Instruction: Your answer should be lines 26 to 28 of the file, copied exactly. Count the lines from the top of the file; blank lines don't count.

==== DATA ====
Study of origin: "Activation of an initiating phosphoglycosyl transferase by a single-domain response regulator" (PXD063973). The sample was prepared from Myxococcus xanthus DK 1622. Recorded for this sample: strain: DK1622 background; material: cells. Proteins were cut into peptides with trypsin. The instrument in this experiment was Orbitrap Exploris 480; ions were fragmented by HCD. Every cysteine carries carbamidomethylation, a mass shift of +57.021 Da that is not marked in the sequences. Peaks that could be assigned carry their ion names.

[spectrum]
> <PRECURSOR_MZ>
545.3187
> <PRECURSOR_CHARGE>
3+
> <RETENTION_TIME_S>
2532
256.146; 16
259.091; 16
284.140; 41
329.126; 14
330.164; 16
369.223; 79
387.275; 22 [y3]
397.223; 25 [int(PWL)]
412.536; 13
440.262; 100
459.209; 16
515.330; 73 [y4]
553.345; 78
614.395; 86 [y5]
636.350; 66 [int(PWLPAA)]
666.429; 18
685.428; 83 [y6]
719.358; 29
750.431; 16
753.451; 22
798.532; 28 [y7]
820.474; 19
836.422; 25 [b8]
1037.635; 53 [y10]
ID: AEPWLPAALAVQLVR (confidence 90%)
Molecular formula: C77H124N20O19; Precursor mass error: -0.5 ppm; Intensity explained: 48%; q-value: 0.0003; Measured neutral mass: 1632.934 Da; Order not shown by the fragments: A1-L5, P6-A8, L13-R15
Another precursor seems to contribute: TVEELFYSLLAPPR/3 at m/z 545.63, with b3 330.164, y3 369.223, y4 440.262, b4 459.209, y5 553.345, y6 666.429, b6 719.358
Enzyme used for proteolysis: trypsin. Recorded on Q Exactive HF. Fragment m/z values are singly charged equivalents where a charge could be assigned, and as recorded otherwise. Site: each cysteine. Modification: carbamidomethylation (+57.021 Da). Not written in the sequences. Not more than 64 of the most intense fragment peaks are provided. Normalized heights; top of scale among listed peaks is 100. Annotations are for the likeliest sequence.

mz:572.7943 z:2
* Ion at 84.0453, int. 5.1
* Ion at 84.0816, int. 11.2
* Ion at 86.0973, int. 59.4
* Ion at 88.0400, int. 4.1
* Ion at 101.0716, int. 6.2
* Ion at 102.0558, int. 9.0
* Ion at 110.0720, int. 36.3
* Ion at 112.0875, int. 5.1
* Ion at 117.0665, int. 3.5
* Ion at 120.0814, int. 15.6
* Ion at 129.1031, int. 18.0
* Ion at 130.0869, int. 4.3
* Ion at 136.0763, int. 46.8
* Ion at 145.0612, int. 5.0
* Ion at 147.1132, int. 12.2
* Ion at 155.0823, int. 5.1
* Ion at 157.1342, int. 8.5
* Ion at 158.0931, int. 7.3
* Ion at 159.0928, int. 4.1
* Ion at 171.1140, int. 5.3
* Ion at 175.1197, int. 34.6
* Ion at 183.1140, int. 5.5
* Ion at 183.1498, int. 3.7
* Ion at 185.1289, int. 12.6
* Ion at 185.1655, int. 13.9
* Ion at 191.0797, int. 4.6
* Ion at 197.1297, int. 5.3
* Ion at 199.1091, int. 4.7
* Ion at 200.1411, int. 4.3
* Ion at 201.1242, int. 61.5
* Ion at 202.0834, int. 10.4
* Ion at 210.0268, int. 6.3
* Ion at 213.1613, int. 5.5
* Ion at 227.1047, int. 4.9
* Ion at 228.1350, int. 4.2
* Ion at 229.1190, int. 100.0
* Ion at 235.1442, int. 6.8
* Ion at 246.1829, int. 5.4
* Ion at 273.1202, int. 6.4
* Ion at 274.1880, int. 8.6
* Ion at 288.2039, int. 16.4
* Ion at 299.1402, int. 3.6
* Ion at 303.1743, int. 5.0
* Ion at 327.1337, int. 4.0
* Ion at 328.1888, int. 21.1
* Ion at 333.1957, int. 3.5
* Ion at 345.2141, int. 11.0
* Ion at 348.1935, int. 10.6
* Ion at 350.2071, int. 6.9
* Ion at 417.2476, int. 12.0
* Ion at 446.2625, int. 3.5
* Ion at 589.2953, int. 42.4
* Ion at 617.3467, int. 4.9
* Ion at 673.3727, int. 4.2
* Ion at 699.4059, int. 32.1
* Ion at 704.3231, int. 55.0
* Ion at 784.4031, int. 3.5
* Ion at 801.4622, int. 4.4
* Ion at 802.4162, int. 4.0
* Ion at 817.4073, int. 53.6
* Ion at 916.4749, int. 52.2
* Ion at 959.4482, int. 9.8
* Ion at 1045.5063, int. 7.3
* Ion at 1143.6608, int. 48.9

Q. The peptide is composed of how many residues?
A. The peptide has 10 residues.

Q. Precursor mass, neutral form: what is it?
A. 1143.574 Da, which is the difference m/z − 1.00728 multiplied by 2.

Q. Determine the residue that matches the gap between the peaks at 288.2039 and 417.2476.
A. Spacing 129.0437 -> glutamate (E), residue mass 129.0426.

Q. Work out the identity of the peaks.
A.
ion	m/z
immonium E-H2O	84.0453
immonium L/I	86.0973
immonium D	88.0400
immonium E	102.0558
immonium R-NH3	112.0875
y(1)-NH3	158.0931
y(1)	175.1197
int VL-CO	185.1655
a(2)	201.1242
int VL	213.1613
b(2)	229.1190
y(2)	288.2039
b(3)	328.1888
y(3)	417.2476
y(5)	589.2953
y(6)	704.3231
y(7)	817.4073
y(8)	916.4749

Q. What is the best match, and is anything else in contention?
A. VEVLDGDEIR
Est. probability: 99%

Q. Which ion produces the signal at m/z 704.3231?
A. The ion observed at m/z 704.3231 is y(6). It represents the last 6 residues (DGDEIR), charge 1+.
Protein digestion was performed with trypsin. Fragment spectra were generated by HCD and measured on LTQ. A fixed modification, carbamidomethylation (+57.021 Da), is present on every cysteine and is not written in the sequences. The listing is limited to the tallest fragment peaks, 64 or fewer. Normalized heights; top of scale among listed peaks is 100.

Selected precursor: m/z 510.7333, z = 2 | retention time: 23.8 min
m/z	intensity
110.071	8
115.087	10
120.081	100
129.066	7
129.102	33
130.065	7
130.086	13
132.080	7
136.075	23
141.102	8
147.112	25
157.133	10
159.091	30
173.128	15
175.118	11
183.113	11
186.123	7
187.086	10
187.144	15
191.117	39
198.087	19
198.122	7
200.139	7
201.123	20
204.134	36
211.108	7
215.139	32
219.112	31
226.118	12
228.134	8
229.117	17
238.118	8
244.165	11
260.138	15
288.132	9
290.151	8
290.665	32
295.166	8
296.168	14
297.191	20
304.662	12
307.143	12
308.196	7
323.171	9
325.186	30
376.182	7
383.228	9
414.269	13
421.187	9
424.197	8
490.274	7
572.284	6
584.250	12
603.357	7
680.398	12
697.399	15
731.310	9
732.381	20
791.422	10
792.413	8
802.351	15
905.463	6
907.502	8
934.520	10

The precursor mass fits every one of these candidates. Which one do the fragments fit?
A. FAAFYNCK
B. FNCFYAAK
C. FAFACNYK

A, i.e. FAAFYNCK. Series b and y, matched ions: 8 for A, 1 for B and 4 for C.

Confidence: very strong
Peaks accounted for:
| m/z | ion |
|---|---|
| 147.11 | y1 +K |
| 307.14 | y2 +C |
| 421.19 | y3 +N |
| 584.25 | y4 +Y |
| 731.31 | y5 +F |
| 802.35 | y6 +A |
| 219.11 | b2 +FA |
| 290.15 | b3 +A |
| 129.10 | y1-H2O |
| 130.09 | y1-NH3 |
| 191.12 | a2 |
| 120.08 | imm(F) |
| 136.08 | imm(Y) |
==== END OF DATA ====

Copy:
719.358; 29
750.431; 16
753.451; 22